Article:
The stink of Zen and the art of motorcycle maintenance
Dan Meyrowitsch, zvg.

The stink of Zen and the art of motorcycle maintenance

Because of the dangers, riding a motorcycle is fundamentally different from driving a car. A combination of power, control and vulnerability made the motorcycle an iconic symbol of different countercultures.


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Although motorcycles are primarily used as a means of transport in many parts of the world, the two-wheeled machine has, since series production was launched in 1894, also been perceived and used as an iconic symbol for specific cultures and fashions. There are several underlying reasons for the iconic role and importance of the machine, and some of these do not directly relate to the motorcycle as an object, but rather to the ride.

«Sometimes it’s a little better to travel than to arrive.» The first time I came across this quote was in Robert M. Pirsig’s book, Zen and the art of motorcycle maintenance (1974). The fictionalized autobiography stands today as a key philosophical text for the generation that came too late for the youth uprising in 1968, and too early for Punk and the later countercultures that followed.

The book can be read in several ways. It is a description of a motorcycle trip that stretches over several months, with the narrator and his son riding through the United States. The story is also a study of the mind, the senses and has its focus on the analysis of values and society. Important to the text are the concepts that in Buddhist thinking are called relative and absolute truth. However, it is not necessary for the reader to be familiar with Buddhist thinking in order to relate to the motorcycle ride and the narrator’s investigations.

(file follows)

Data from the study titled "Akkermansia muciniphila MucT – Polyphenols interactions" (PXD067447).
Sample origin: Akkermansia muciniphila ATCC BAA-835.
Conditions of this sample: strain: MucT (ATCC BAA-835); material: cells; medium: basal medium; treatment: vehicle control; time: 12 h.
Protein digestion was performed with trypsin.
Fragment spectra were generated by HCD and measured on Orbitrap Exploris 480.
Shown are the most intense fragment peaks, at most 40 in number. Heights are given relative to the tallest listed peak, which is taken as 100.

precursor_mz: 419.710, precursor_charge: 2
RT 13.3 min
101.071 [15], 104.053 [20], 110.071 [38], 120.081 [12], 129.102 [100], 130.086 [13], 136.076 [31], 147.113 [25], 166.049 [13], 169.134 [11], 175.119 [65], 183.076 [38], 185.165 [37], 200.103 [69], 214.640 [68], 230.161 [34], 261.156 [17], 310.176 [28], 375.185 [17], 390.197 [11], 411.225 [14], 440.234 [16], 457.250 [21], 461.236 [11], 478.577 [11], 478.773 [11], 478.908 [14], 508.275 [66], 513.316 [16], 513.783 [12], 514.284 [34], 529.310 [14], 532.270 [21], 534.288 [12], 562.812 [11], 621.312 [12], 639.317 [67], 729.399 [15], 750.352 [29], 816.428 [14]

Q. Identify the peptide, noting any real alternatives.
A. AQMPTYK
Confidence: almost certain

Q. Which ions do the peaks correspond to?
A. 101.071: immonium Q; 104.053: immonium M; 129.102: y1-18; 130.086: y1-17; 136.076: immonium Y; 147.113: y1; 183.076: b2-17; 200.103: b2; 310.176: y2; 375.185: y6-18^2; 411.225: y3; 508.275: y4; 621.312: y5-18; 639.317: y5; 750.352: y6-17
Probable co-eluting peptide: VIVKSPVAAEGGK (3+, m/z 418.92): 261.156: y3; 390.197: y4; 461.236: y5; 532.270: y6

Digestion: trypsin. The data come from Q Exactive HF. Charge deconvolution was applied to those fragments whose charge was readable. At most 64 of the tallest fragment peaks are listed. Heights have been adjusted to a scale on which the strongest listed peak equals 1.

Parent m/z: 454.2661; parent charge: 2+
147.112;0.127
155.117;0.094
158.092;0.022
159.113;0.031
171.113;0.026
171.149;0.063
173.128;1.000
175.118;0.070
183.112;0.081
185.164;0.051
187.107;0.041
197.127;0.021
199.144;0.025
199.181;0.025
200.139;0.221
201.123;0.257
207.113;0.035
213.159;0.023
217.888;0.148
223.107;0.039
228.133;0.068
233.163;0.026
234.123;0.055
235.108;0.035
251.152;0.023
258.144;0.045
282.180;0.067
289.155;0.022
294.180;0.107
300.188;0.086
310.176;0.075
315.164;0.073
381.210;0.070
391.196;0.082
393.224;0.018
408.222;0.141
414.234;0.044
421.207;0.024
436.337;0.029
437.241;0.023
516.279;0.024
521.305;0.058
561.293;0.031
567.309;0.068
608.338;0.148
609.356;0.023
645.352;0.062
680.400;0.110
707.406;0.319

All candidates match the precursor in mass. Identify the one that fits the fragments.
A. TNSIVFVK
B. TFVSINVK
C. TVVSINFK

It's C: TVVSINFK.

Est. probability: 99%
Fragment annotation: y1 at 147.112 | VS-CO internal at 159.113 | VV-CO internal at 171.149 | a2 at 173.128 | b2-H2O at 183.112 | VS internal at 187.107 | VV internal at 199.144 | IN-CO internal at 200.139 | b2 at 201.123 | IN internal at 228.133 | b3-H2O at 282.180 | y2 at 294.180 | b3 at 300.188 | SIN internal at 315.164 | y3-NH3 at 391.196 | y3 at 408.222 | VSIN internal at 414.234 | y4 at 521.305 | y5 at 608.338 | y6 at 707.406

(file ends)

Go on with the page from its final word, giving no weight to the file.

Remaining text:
No room for error

I have read the book several times over the last 30 years. I still think it is exciting and interesting. However, I have always disliked the contrasts that the book is filled with. I understand and acknowledge that Pirsig constructs these contradictions to illustrate the phenomena and describe the underlying considerations. But these tales make the book stink: It stinks of zen. This is not an expression that I have invented, but is a well-described phenomenon, when a Buddhist practitioner talks too much about zen. The Buddhist may feel as if approaching enlightenment, but in reality, he or she creates noise which prevents the journey towards insight. However, this book would hardly have gained such popularity without the stench of zen. In this way, the smell of the book is a necessary collateral damage.

Pirsig uses the motorcycle as a tool for an analysis of the self, the mind and sensory experiences. The analyses are based on a detailed dissection of the individual parts of the motorcycle, the way they interact, and the energy transfer of the parts. But it is also about the rider, the rider’s experience of the motorcycle and the road. Could the narrator not illustrate the same considerations if the topic was a car or a cuckoo clock? No. The motorcycle is not a random choice. Riding a motorcycle has some qualities that create a space where it is possible to navigate between the topics that Pirsig and the book’s narrator are engaged in. Riding a motorcycle is in itself a contrast-filled, and in many ways unique activity, which at the same time contains elements of power, control and vulnerability.

Power. The motorcycle is superb when it comes to performance in relation to weight. A modern motorcycle has, in comparison with a brand-new electric supercar, double the performance and traction when the power is calculated per kilogram. Anyone who has ridden a motorcycle with a certain engine size has experienced this power. Especially when the traffic light changes from red to green.

 Control. Moving a vehicle with as much power as a motorcycle creates…